Can be seen as an offshoot of type A. You may find that as you grow older you develop a greater interest and have more time to garden. You might find yourself migrating to one of the other groups.
The Stamp Collector
What are you like? This can be seen as the more extreme end of the ‘plantaholic’ group, but without the design element. You want to fill your garden with plants that no one else grows. Your garden can be a bit like a gallery display with individual plants standing out without necessarily interacting with each other. Your plants are painstakingly labelled and catalogued. They were chosen, not necessarily because they are good but because they are rare, or they complete a set. You might need a magnifying glass and a detailed botanical monograph to differentiate between the forms on display.
How to Spot: This kind of gardener will almost certainly own a Brother label maker and lots of oversized labels. Their garden will contain either neat lines of almost identical plants often in pots or a chaotic jumble of the same (I sense the existence of two sub-groups!). They have an almost encyclopaedic recall of plant names and breeders.
Strengths: The depth of knowledge you have about your plants (tempered with total ignorance about those you’re not interested in) creates a fascinating garden for visitors (and you probably won’t even notice their eyes glazing over while you give them the full guided tour). Although I appear to have been unfairly harsh about this type of gardener (partly I suspect because I sense traces of myself here) let us not forget that this group contains a lot of the horticultural heroes who curate our precious national collections.
Weaknesses: Although it might be a well-ordered garden stocked with interesting plants and very attractive to the fellow enthusiast, it can be a bit dry and featureless - lacking in contrast, interest or surprise to those not so interested in plant collections.
Greatest Fears: That Adam Frost might feature the new plant you’ve just acquired on Gardeners’ World and by the end of the month everyone will have one. Visitors might not ask you the names of all your plants.
Recommendations: Lighten up, try to enjoy more plants. If possible, and it might not be, find room for some more varied plants and some structure, even if it’s only a small seating area where you can sit and admire your collections.
So, what have we learned?
Now you know what your dominant gardener type is it should help you develop a garden that speaks to you and fills you with joy. Just some parting thoughts:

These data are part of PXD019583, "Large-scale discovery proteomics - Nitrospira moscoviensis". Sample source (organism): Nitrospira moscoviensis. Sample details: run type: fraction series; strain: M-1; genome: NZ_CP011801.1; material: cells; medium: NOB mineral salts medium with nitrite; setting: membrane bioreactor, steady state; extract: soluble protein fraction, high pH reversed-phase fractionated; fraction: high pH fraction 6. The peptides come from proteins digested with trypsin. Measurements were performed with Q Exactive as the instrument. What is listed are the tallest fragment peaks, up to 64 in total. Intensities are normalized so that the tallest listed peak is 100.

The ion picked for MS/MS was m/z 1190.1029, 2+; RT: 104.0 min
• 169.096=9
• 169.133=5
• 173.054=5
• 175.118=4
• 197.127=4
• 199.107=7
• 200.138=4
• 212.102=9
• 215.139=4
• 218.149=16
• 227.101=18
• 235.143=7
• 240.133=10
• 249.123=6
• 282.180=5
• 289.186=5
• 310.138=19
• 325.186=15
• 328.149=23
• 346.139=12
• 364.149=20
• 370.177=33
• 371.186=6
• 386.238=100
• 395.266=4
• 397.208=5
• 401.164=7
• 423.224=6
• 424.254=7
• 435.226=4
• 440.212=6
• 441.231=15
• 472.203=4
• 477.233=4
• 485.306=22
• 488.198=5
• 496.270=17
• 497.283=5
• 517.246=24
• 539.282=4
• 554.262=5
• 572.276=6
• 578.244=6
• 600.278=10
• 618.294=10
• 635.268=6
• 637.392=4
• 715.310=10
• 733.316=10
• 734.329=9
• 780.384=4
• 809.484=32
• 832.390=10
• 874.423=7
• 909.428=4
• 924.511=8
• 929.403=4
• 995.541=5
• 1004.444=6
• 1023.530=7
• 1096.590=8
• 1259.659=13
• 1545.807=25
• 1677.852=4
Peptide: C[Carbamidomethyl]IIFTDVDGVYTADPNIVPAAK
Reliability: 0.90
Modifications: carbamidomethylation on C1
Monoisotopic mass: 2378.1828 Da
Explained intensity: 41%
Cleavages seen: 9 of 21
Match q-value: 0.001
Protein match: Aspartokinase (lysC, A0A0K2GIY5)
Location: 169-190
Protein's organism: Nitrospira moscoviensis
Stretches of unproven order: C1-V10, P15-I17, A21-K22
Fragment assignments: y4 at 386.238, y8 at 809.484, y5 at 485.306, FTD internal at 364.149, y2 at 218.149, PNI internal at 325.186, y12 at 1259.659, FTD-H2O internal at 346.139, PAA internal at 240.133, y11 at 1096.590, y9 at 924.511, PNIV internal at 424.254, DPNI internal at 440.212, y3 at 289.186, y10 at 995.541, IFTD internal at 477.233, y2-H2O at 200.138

1. Just as styles of planting e.g. tropical, Mediterranean, cottage etc. can bleed into each other across a garden, so can the gardener style. For example, our main border expresses oodles of type B loveliness, whereas the named collection of Gingers and Passiflora in the greenhouses lean much more heavily towards type D organisation.
2. If you garden with a partner there may be two competing styles to work out, or you might find that duality in yourself. Styles can change as you move through the garden, or indeed through your life. Many gardeners start as type C, creating low maintenance first gardens before developing, with experience, into other types. Likewise, age and incapacity can drive us back towards type C later in life.
3. No style is morally superior to the others. You will find fun and health (especially mental health) benefits however you approach gardening. One thought we frequently have when visiting gardens that are not our style is ‘This is lovely, but I wouldn’t do it that way!’ I think this is a good, healthy attitude to have
4. I haven’t included ‘non gardeners’ as a type, but they are probably just a variant of type C, but one who presides over a mess instead of a lovely garden and isn’t particularly bothered. Is a non-gardener a type of gardener though? That is the kind of deep philosophical question that I have no intention of getting into.
And finally, many thanks to Lee for putting up with this nonsense (and at some time a blog post actually about the tropical plants might be forthcoming – give me another 6 months!)
You can find our website at www.devonsubtropicalgarden.rocks with information about the garden and plants. It will give you our 2021 garden opening dates as well as contact details. We hope to see some of you next year. I also post with some regularity on Twitter as DevonSubtropical@devsubtropgdn
People who visit the garden seem to like it (unless they are just being kind) – garden people are such a nice bunch, they’d never dream of telling you if they thought your garden (or indeed blog) was rubbish. They’d probably just say something like, ‘That’s interesting, but I wouldn’t have written it that way!’